Current Section 333 exemption holders have the option to operate under Part 107 or under their current exemptions (or both, if applicable requirements are met). Upon expiration of a Section 333 exemption, the FAA will determine whether renewal of the exemption is necessary. For current exemptions that are outside of the scope of the rule parameters (e.g. nighttime operations), we expect that exemption holders would seek renewals of Section 333 exemptions, or otherwise seek a waiver under Part 107. The FAA has indicated they will continue to review pending Section 333 applications and will be issuing a communication regarding the process to transition from Section 333 to Part 107 if an operator so chooses. In the meantime, Section 333 exemption holders who wish to transition to Part 107 should begin the process to comply with Part 107 pilot certification requirements.
New sUAS Pilot Certification: RPIC
Part 107 creates a new pilot certificate category—an sUAS RPIC. To obtain a remote pilot certificate, the applicant must be at least 16 years of age, pass a Transportation Security Administration (TSA) risk-assessment, pass an aeronautical knowledge test at an FAA-approved training center, and be English-language proficient. Unlike other pilot certifications, RPIC applicants do not need to demonstrate flight proficiency or aeronautical experience, possess an airman medical certificate, or receive any type of formal training. Pilots that already hold a Part 61 pilot certificate are exempt from the additional TSA vetting and may take a short online training course rather than the RPIC test.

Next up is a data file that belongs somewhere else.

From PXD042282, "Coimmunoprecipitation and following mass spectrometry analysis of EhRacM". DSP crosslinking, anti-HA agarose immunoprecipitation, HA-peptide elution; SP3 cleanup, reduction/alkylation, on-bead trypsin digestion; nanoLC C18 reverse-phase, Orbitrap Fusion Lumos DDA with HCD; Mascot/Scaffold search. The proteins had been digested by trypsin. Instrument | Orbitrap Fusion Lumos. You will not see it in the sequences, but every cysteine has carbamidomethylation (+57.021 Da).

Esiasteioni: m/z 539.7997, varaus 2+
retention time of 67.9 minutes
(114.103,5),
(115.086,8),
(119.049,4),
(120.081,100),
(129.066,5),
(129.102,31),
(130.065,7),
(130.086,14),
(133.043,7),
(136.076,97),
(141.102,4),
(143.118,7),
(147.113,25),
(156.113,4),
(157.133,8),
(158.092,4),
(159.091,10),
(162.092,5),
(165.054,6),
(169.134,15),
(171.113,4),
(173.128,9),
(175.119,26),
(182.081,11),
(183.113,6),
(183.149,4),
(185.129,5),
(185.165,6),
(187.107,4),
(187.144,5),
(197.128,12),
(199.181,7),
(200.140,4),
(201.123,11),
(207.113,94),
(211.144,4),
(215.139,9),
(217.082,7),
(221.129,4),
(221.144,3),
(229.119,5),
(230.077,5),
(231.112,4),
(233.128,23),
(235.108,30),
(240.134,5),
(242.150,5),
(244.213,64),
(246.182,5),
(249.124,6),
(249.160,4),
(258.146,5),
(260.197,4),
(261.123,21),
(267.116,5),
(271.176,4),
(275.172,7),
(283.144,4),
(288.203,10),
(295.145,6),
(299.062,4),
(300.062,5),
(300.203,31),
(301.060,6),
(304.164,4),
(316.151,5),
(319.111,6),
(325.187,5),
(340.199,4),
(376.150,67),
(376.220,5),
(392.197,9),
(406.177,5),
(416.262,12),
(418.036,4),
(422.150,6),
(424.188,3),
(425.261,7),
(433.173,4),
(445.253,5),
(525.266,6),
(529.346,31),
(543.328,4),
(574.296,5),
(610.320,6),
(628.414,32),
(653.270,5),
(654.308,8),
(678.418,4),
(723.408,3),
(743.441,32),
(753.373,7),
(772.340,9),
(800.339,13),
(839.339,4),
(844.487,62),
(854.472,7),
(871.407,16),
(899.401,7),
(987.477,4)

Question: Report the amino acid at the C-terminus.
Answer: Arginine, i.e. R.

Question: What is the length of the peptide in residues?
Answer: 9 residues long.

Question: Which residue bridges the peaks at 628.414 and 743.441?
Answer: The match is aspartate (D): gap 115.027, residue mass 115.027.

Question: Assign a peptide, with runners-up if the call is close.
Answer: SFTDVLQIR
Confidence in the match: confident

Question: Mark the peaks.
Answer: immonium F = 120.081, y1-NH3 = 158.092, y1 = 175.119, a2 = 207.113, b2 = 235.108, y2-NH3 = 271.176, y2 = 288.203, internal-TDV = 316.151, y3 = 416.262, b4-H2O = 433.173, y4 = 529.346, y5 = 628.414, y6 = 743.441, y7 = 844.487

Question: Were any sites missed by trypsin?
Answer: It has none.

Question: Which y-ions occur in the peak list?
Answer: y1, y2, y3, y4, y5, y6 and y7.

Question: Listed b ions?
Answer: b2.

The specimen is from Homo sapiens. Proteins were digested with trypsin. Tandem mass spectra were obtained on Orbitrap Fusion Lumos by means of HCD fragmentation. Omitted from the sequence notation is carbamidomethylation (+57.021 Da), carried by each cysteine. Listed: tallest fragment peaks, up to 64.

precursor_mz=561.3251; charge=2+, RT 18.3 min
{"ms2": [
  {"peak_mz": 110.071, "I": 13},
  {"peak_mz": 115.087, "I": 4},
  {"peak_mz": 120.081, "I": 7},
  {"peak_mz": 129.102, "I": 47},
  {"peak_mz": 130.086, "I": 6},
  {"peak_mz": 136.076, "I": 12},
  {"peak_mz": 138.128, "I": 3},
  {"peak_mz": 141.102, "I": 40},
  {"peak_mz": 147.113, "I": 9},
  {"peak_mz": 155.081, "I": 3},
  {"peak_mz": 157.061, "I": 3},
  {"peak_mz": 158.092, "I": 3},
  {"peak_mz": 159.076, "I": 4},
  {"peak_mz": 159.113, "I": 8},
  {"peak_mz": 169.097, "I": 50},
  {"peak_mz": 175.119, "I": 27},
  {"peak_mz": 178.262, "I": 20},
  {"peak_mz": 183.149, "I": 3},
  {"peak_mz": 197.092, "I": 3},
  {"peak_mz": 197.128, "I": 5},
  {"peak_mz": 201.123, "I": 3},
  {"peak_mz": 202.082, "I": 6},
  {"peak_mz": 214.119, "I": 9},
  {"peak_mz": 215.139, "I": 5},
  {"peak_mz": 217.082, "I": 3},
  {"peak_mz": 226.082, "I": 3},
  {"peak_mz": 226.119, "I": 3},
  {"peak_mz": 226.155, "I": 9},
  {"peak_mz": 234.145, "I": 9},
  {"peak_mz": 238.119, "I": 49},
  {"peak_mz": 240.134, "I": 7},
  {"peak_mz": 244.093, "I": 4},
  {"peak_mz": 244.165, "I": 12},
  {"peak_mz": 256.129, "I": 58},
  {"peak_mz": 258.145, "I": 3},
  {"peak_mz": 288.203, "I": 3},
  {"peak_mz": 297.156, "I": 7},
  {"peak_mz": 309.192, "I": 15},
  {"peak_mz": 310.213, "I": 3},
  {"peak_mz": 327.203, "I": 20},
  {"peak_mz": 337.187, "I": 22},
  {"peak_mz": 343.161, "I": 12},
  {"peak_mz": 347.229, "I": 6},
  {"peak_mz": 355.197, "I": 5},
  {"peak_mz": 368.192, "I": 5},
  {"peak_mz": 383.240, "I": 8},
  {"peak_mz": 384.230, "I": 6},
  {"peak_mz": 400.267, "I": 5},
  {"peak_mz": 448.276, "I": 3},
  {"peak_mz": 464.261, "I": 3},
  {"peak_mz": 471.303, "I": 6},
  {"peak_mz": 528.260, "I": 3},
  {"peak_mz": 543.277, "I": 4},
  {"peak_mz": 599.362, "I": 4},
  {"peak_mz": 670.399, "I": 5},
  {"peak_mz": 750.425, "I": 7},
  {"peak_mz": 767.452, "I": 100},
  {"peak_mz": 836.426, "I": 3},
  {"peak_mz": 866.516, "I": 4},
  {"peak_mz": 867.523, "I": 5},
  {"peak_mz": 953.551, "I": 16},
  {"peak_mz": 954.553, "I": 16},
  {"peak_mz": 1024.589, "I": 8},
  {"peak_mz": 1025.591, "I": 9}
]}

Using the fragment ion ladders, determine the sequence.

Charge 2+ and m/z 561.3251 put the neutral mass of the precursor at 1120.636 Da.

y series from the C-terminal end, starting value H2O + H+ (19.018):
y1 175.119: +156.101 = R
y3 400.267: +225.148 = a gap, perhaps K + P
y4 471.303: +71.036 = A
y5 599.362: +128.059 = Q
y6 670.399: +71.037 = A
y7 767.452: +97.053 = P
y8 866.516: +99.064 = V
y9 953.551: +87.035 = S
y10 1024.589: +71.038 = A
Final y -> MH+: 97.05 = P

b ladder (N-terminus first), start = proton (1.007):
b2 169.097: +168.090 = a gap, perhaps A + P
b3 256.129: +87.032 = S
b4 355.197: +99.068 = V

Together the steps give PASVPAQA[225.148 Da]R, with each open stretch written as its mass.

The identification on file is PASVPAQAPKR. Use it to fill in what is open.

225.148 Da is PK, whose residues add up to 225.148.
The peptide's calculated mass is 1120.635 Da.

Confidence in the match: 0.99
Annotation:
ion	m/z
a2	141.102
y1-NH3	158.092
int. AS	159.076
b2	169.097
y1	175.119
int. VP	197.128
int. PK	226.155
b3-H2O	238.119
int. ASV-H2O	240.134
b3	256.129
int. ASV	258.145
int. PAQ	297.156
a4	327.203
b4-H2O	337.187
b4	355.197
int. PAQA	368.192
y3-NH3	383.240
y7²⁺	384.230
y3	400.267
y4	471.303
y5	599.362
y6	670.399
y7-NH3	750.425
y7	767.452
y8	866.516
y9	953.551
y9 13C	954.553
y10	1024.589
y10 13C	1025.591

The initial aeronautical knowledge test can be taken at any one of over 700 FAA-approved locations across the country and covers a broad range of topics, including: sUAS regulations, airspace classifications, operating requirements, flight restrictions, sUAS loading and performance, drug and alcohol effects, radio communication, airport operations, and emergency procedures. Part 107 requires RPIC certificate holders to re-take the knowledge test every two years to keep up with any changes in the regulations.